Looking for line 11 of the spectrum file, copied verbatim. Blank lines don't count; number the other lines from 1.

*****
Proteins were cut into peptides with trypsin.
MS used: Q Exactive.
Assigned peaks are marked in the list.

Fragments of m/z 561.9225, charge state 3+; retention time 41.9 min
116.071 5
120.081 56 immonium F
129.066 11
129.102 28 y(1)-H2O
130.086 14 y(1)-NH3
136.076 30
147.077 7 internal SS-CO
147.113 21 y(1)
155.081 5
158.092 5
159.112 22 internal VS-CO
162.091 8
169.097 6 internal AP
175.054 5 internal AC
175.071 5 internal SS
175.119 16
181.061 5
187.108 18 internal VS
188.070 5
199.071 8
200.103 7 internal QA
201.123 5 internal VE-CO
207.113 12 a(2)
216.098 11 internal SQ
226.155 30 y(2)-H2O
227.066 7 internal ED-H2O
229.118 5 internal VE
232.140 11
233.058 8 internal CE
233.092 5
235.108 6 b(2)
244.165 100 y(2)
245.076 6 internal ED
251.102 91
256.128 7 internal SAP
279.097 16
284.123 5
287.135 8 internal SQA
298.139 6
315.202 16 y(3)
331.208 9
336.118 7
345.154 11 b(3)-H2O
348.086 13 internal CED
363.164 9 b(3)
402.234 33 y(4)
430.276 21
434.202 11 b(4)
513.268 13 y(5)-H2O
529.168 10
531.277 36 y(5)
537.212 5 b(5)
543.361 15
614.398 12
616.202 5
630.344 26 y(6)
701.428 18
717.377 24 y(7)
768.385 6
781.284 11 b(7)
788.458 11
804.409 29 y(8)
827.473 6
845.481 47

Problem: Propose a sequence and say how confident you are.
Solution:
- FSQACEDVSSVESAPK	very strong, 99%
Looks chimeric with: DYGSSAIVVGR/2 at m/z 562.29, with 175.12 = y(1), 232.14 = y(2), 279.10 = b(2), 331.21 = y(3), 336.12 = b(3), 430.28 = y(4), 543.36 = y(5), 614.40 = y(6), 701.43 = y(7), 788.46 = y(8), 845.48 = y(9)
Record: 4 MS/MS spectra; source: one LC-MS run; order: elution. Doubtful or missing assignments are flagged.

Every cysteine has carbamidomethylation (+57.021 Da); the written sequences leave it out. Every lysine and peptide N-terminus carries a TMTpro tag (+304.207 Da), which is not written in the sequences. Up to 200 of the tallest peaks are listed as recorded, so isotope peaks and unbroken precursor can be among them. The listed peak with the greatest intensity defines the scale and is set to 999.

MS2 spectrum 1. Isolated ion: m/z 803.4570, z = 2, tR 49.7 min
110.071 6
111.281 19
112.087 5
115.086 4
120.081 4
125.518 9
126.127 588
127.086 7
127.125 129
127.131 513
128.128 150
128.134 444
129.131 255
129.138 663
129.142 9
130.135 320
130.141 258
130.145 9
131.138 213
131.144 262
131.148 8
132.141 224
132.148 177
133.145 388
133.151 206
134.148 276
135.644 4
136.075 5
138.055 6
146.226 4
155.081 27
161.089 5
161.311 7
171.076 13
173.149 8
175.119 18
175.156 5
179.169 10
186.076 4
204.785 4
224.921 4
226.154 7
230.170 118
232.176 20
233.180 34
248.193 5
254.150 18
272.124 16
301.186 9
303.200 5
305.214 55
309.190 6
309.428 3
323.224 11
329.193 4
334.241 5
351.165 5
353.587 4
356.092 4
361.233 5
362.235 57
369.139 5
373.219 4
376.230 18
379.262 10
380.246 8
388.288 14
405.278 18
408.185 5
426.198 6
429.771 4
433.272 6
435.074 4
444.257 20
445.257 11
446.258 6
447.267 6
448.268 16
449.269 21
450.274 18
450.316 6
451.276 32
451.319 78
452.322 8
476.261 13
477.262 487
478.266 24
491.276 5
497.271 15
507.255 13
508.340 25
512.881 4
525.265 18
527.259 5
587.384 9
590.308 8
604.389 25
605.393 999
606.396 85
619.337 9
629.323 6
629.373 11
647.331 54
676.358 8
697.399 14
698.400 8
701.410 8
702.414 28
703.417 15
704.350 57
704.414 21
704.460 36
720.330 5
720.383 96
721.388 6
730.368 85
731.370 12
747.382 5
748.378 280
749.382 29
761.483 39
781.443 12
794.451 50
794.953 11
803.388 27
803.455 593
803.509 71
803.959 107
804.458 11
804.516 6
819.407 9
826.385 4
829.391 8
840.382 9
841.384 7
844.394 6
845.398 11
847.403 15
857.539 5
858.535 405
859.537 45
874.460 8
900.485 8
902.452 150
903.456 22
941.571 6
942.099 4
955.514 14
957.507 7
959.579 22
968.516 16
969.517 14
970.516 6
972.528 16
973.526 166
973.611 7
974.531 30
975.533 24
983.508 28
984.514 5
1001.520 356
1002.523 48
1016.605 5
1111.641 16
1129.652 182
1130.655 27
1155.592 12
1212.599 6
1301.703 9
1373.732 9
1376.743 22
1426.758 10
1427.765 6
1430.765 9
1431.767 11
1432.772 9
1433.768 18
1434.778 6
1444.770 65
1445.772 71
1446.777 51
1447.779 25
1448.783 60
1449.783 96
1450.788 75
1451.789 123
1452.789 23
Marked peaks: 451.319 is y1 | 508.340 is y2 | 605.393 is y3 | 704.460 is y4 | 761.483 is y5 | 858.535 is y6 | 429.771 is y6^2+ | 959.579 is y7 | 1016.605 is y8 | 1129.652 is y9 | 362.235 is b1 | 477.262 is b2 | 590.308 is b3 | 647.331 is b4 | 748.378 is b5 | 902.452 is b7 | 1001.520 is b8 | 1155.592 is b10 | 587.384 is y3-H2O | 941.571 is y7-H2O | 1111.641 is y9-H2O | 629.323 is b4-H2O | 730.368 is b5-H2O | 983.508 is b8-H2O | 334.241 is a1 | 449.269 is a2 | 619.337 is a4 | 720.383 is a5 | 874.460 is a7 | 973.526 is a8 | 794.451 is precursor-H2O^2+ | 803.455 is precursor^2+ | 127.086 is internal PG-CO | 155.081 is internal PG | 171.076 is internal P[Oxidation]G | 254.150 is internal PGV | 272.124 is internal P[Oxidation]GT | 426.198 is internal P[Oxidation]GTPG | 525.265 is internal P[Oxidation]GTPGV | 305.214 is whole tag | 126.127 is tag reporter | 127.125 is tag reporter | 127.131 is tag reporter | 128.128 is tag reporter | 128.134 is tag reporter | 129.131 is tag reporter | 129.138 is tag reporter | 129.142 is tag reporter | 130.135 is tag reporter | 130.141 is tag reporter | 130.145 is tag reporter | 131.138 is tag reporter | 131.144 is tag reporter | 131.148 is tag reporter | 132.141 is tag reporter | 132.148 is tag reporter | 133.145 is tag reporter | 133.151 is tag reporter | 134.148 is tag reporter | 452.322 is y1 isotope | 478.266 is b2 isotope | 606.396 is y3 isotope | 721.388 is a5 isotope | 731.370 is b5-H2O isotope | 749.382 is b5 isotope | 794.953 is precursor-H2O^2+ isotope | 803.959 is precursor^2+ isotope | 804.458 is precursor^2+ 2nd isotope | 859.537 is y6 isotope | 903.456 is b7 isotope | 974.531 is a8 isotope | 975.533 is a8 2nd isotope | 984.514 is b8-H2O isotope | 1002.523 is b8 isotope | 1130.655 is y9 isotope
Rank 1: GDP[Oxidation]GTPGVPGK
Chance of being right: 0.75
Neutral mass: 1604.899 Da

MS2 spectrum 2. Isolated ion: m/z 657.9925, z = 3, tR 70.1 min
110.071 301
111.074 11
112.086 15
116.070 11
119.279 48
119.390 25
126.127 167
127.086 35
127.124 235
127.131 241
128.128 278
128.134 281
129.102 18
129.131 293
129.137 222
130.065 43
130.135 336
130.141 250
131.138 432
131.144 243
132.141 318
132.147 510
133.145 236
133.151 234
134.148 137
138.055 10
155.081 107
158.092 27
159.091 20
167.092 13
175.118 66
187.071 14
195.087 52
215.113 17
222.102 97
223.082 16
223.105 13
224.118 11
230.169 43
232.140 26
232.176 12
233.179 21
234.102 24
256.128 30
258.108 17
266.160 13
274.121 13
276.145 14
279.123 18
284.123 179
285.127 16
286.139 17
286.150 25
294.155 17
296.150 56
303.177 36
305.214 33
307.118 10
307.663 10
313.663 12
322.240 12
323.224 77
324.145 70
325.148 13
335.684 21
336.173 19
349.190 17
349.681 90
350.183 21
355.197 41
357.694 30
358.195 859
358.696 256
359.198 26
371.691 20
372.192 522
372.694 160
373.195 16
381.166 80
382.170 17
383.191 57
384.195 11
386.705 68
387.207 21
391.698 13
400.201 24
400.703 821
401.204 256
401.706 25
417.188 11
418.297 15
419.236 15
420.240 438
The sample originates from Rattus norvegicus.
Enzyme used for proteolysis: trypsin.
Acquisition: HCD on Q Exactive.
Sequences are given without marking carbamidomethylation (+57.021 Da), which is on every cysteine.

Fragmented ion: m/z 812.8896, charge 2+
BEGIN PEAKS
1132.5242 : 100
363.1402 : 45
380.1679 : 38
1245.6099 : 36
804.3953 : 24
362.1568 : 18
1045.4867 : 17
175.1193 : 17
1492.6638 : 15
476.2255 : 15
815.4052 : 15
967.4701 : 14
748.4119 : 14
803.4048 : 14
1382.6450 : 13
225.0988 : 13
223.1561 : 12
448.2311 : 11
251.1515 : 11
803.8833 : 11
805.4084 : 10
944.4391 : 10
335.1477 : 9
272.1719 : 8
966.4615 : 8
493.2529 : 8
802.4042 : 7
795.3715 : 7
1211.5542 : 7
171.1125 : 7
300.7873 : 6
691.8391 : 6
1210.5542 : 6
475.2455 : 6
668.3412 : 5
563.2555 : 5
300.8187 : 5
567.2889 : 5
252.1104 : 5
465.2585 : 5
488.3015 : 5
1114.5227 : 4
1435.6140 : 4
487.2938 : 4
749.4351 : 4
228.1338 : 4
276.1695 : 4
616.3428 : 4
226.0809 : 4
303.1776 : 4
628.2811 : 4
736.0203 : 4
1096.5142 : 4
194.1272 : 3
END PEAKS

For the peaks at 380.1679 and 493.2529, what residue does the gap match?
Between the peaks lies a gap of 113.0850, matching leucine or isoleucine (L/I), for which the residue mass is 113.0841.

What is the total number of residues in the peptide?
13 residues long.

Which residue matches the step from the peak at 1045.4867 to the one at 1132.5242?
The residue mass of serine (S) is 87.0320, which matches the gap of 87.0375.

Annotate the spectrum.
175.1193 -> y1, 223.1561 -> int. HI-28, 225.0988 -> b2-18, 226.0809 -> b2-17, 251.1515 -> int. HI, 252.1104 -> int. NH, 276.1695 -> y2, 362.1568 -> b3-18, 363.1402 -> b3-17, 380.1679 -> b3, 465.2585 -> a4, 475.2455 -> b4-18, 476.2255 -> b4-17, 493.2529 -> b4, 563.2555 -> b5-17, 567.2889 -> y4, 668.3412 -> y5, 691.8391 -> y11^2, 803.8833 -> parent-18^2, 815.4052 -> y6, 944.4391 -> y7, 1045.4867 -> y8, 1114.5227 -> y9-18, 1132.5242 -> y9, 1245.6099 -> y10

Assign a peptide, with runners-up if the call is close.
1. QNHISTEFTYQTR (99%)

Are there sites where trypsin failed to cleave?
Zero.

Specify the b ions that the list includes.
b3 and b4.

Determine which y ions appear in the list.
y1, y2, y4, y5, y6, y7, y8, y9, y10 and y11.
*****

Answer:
147.077 7 internal SS-CO